High cholesterol, older age and high BMI tied to less weight loss after gastric bypass

Reuters Health Information: High cholesterol, older age and high BMI tied to less weight loss after gastric bypass

High cholesterol, older age and high BMI tied to less weight loss after gastric bypass

Last Updated: 2016-08-16

By Marilynn Larkin

NEW YORK (Reuters Health) - Preoperative hyperlipidemia, older age and a higher body mass index are associated with less weight loss after Roux-en-Y gastric bypass (RYGB), while insulin use is tied to more weight loss, researchers report.

"Bariatric surgery patients are expected to lose 30% to 40% of their body weight and up to 67% of the excess body weight, depending on the type of surgery. However, weight loss trajectories after bariatric surgery are not uniform, and some patients do not achieve or are unable to maintain expected weight losses," write Dr. Michelle Lent of the Geisinger Clinic in Danville, Pennsylvania, and colleagues in JAMA Surgery, online August 10.

To investigate, the team analyzed retrospectively collected data on 726 RYGB patients from before surgery to seven-to-12 years post-surgery. They found that the average percentage weight loss was 22.5%.

After looking at more than 200 preoperative factors, they determined that those significantly associated with greater long-term percentage weight loss were preoperative insulin use (6.8%), a history of smoking (2.8%), and use of 12 or more medications before surgery (3.1%).

Poorer long-term percentage weight loss was associated with preoperative hyperlipidemia (-2.8%), older age (-8.8%), and a higher BMI (-4.1%).

Dr. Lent told Reuters Health by email, "Bariatric surgery patients with high cholesterol, older age and higher body mass lost the least amount of weight after bariatric surgery. If clinicians know before surgery that these patients may be at risk for less weight loss, they can better tailor their treatment and help them lose as much weight as possible after surgery."

"Patients who used insulin, were taking 12 or more medications before surgery or had a history of smoking lost the most weight," she continued. "Perhaps the dietary recommendations associated with diabetes helped patients keep weight off, and perhaps patients taking high numbers of medications were motivated to lose weight to see improvements in their health. Patients must quit smoking in order to have bariatric surgery, so this history of behavior change may have helped patients also change their eating behaviors."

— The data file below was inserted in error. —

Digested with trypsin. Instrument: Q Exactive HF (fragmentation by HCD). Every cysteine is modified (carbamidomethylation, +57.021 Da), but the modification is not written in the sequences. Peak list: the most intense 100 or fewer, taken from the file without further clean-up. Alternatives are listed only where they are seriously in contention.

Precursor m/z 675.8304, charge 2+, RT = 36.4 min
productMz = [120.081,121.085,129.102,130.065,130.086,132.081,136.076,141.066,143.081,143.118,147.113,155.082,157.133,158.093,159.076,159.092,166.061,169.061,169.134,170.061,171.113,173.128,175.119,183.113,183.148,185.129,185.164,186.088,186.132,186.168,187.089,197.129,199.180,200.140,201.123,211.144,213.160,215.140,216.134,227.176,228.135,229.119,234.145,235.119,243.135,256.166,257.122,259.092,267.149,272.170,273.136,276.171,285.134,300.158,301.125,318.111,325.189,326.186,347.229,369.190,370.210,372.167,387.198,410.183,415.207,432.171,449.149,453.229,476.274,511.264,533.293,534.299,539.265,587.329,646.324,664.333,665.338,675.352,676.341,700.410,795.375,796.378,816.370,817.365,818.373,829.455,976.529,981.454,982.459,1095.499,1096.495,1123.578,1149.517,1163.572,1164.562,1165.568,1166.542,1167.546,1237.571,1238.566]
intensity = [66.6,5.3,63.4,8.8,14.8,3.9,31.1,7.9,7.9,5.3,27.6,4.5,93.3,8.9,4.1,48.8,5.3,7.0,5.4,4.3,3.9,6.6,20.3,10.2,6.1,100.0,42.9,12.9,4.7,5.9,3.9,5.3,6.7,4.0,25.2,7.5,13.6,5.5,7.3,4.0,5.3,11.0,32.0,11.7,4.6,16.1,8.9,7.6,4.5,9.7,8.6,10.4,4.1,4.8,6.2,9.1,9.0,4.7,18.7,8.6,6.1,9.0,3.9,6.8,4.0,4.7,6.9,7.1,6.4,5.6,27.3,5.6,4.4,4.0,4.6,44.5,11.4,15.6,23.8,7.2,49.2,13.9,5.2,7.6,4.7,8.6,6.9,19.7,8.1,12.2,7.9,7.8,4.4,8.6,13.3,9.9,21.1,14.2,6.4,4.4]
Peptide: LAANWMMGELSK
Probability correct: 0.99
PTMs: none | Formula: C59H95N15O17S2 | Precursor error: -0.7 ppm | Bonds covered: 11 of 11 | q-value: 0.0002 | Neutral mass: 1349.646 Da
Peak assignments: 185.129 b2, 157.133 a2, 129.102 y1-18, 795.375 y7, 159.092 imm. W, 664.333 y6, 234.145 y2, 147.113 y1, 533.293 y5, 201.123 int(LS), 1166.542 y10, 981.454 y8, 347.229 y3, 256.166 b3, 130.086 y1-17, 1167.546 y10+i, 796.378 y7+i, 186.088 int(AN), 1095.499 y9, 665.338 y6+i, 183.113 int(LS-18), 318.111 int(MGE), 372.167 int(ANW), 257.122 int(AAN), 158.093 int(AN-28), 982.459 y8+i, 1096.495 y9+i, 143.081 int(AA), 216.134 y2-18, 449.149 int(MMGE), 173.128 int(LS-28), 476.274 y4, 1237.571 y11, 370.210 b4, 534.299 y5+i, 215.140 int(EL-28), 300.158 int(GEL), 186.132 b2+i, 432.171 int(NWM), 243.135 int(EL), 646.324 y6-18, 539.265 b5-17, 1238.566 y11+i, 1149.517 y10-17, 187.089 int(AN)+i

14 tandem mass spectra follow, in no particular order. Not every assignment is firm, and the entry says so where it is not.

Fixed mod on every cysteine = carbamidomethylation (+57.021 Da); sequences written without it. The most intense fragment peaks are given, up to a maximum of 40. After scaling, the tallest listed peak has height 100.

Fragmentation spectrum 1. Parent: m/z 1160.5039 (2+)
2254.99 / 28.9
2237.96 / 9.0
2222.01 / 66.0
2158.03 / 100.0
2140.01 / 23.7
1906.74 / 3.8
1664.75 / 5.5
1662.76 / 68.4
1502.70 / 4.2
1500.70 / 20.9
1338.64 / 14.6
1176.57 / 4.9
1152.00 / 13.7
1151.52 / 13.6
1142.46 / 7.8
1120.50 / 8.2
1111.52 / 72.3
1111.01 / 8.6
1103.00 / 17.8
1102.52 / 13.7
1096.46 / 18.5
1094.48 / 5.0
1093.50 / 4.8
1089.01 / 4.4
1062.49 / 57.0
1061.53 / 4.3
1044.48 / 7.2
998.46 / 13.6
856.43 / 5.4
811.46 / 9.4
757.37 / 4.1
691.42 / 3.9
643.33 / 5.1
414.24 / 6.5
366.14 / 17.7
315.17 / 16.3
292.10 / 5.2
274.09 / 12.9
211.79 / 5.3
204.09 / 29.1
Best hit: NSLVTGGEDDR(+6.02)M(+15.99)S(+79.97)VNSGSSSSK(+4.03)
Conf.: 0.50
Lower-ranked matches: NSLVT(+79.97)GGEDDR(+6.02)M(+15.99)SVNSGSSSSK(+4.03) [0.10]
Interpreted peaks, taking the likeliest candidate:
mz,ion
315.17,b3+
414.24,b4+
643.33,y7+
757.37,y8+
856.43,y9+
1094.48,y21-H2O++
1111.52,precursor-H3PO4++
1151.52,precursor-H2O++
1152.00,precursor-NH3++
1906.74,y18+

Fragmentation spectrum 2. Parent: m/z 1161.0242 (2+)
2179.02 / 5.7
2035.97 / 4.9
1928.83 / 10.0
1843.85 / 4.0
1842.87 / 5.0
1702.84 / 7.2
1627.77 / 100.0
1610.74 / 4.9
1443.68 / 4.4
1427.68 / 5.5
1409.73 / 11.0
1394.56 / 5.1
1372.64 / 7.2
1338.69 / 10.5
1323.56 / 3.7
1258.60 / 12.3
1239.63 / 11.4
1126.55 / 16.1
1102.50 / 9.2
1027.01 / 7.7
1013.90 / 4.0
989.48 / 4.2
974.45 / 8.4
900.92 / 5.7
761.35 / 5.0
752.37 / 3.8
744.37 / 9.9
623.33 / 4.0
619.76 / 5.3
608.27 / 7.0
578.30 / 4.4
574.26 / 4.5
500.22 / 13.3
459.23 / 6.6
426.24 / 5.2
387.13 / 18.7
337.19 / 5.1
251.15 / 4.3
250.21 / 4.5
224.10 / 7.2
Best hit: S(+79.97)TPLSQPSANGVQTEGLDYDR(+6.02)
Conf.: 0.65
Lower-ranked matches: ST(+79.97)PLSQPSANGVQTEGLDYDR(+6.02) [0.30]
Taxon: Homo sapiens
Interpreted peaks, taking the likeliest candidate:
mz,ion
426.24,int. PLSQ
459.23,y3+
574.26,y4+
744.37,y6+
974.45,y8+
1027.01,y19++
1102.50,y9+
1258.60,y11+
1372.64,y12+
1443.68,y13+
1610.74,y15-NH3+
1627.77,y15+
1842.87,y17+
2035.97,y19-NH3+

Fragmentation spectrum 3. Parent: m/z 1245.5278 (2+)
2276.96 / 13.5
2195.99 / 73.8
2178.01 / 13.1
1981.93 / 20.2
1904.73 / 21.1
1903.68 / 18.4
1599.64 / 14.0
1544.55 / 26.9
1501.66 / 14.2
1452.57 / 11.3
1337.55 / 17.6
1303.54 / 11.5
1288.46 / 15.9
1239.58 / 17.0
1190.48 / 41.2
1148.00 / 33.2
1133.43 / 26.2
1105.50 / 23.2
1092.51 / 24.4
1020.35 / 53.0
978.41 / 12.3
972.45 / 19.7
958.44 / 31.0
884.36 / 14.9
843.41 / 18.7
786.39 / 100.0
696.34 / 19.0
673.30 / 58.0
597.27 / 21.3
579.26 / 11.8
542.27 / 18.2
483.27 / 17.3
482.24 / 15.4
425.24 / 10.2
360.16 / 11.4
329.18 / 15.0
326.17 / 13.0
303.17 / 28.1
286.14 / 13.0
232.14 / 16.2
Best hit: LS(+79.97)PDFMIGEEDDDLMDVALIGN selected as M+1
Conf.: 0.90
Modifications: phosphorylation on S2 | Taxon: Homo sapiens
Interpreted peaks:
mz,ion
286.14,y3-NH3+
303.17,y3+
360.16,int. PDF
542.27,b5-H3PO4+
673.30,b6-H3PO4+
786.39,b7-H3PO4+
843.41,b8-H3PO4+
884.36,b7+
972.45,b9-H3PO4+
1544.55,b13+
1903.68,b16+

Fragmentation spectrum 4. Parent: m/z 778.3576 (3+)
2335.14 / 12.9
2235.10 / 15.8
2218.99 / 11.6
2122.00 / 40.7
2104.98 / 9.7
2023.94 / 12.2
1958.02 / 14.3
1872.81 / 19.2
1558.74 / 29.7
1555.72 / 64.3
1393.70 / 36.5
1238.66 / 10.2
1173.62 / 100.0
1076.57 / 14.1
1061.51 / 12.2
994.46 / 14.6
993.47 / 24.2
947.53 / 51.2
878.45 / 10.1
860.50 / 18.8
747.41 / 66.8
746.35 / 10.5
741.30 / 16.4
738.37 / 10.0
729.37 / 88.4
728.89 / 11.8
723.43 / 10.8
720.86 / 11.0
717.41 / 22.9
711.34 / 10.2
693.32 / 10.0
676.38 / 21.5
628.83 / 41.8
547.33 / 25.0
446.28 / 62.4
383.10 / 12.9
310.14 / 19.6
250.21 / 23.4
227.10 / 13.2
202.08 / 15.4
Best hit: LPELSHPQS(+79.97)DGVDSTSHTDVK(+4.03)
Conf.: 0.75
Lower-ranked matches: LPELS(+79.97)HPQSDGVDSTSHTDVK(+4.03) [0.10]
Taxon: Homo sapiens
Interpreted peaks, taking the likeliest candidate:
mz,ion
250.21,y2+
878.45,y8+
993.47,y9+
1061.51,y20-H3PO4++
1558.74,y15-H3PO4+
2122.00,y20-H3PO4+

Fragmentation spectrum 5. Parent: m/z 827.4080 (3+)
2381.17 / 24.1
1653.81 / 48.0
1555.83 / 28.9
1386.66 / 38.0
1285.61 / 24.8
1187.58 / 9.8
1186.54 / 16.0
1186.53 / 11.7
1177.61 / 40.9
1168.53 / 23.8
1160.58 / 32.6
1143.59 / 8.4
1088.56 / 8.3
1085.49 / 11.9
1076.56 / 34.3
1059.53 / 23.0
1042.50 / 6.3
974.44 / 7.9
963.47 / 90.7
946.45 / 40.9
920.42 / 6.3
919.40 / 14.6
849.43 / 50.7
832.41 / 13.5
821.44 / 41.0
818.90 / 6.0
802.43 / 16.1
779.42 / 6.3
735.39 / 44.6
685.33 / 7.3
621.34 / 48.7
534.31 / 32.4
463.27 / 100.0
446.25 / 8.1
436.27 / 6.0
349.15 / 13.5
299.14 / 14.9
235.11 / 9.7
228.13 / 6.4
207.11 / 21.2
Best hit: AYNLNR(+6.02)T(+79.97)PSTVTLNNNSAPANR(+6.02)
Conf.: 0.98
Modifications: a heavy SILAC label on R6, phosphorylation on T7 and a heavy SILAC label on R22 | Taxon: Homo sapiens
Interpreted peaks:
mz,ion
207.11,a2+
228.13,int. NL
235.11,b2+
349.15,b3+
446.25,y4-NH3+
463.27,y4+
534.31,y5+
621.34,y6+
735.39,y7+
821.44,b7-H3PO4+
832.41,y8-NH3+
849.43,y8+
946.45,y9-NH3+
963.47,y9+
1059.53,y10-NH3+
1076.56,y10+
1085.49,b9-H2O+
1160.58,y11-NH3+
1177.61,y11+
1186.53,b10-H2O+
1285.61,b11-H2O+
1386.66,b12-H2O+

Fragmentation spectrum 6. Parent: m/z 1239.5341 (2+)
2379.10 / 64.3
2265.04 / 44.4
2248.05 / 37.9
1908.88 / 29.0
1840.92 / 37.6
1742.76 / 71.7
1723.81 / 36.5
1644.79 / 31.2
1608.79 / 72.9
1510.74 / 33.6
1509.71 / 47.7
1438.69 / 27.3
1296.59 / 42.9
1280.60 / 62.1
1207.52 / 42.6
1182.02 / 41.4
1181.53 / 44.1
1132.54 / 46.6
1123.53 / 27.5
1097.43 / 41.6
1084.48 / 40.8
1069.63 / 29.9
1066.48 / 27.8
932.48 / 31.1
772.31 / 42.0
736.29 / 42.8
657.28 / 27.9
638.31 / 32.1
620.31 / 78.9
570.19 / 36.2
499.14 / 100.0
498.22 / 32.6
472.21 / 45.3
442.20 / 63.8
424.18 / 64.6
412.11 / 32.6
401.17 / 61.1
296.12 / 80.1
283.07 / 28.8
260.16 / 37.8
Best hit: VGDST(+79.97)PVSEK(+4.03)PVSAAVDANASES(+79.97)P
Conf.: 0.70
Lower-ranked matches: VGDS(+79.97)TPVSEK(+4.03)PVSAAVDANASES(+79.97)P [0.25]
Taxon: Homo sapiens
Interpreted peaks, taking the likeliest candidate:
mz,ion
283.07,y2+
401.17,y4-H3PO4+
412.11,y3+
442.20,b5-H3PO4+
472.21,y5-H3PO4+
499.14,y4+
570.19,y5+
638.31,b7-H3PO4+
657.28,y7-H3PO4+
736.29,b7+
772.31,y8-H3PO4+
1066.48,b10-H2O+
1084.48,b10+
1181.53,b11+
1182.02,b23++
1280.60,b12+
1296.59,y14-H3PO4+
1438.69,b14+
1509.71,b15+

Dr. Lent noted that while the study used clinical data from the electronic medical record to identify patient characteristics, "including patient-reported surveys on psychosocial functioning and health behaviors in future studies would be an important next step in furthering our understanding of which patients are most successful after surgery."

Dr. Amy Neville of the University of Ottawa, author of an accompanying editorial, told Reuters Health by email that while the authors "did an excellent job exploring a number of potential explanations" for their findings, "some potential explanations - for example, that patients on many medications are more health conscious or more motivated to lose weight given their more serious medical history - unfortunately can't be tested with this kind of retrospective study."

"It is very important for us to understand predictors of weight loss after bariatric surgery as these help counsel our patients and help surgeons determine whether the balance of risks and benefits for an individual patient weighs in favor of surgery," she continued. "This study certainly contributes to this knowledge."

She added, "Unfortunately, most of these factors are not modifiable, meaning they cannot be easily changed to improve post-operative results. Hopefully, over time we will continue to identify potentially modifiable predictors of weight loss - including behavioral, psychological, and social factors - that can be acted on prior to surgery in order to improve weight loss success and sustainability long term."

Dr. Charles Billington, chief of the Minneapolis VA Health Care System's Section of Endocrinology and Metabolism, said the findings "suggest that those with greater illness may benefit more. The insulin result is surprising since other studies looking at earlier weight loss after gastric bypass have found worse results when insulin was used."

"More research will be needed on the role of diabetes and insulin on weight loss after bypass," Dr. Billington, who was not involved in the work, told Reuters Health by email.

No commercial funding or conflicts of interest were reported.

SOURCE: http://bit.ly/2bCjhXE and http://bit.ly/2bnEtfK

JAMA Surg 2016.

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